Great Basin Room (1 min., 11 sec.)
Great Basin peoples used their extensive knowledge of the ecosystem and the plants and animals in it to get food, medicine, and materials for making baskets, homes, rope, clothing, and hunting equipment. A diorama painted by H. A. Edwards in the 1930s depicts his vision of what Antelope Valley life was like in the past and other displays use artifacts, raw materials, and historic photographs to show how the Great Basin peoples lived.
Kachina Hall (4 min., 9 sec.)
Kachina Hall was once the living room of the Edwards family home in the 1930s. Most of the objects in this room are displayed in the open, giving visitors the impression that they are guests in the Edwards’s home. H. A. Edwards painted the panels inspired by the Kachina figures of the Pueblo peoples.
Southwest Room (7 min., 52 sec.)
This room was originally the Edwards’s dining room in the 1930s. Now the room contains exhibits about the Hohokam, Ancestral Pueblo, modern Pueblo, and Navajo cultures of the Arizona and New Mexico regions. The exhibits are displayed in the style of the museum’s second owner, Grace Oliver, and reveal how American Indian cultures were interpreted in the 1950s.
Sun Room (41 sec.)
The Sun Room was used as a library and sitting room by the Edwards family and has been used as the museum gift shop. H. A. Edwards was fascinated by Pueblo Kachinas, and he created two Kachina-inspired sculptures in this room. The design on the smaller Kachina that resembles the swastika is an important traditional symbol used by Puebloan peoples for thousands of years.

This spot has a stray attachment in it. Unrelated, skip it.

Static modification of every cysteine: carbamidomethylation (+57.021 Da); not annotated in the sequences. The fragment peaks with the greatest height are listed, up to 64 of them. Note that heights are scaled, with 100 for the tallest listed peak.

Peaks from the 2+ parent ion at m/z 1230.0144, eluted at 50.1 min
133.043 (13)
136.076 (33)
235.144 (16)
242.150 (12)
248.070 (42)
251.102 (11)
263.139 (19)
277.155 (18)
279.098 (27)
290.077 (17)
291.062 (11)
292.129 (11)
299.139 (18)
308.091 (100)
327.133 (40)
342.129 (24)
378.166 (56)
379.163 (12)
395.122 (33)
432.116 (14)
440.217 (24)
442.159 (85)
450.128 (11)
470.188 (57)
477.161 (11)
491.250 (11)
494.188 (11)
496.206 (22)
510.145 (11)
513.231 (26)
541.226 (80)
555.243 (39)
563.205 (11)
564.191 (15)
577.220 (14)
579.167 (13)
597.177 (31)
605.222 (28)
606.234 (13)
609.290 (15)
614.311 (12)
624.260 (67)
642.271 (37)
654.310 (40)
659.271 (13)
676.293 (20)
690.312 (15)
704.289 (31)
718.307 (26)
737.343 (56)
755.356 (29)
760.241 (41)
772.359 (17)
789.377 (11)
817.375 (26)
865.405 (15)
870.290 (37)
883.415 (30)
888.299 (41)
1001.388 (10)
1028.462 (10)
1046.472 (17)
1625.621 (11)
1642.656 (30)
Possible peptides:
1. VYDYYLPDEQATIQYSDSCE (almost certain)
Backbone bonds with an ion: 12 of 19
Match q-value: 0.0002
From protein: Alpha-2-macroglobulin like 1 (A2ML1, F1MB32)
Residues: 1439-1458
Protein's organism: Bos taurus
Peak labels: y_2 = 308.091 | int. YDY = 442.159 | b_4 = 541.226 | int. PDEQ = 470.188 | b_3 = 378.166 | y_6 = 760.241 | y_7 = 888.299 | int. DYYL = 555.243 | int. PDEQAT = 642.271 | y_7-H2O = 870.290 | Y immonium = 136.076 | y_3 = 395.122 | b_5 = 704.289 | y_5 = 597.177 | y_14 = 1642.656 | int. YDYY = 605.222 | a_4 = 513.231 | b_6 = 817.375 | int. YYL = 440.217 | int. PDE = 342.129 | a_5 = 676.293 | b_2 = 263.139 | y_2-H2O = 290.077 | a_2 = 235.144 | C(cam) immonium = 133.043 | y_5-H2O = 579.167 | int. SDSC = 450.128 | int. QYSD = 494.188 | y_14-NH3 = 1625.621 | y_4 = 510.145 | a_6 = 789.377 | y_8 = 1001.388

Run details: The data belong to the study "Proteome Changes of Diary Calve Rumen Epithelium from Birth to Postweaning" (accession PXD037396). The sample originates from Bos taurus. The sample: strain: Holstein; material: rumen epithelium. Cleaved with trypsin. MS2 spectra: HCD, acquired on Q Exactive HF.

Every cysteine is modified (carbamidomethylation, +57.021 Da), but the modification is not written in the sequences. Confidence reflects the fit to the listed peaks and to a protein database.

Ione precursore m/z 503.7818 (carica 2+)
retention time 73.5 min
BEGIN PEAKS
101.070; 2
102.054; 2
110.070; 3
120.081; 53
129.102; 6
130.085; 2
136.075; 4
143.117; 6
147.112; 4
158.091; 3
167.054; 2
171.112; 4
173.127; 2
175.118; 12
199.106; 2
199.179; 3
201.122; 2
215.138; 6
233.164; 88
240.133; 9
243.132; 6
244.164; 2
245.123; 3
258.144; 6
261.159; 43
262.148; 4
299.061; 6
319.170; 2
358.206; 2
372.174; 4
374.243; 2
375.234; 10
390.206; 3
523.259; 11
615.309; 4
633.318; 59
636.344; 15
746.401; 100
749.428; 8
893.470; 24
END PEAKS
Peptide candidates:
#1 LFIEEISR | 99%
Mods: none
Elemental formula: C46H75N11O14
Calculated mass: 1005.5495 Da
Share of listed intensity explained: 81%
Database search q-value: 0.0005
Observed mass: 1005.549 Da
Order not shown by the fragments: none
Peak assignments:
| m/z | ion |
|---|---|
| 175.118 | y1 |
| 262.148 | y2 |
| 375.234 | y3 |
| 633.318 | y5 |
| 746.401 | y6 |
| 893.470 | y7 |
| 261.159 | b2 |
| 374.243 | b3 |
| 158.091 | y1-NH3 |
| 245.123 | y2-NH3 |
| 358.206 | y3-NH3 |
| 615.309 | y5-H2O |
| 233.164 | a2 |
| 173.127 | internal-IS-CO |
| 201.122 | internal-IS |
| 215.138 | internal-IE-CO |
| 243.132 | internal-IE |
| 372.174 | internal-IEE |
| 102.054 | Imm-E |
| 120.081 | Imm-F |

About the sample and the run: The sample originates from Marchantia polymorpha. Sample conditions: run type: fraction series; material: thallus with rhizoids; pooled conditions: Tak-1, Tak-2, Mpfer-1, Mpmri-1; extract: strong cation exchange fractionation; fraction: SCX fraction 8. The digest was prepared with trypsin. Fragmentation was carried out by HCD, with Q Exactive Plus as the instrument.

Tower Bedroom (1 min., 4 sec.)
This video provides behind-the-scenes footage of a room that is not open to the public. This room was the bedroom of Arden Edwards, the son of museum founder H. A. Edwards. It is only accessible by a second-floor exterior door. Originally a built-in ladder on the side of the building led to the room. The ladder was removed by the musuem's second owner Grace Oliver. The room still contains original bedroom furniture.
LA as Subject
The L.A. as Subject database is an on-line directory of less visible
archives and collections that preserve historical materials related
to the Los Angeles region.
Valley Indian Museum
15701 East Avenue M (between East 150th & 170th streets )
otherwise noted, images on this site are copyright California State Parks.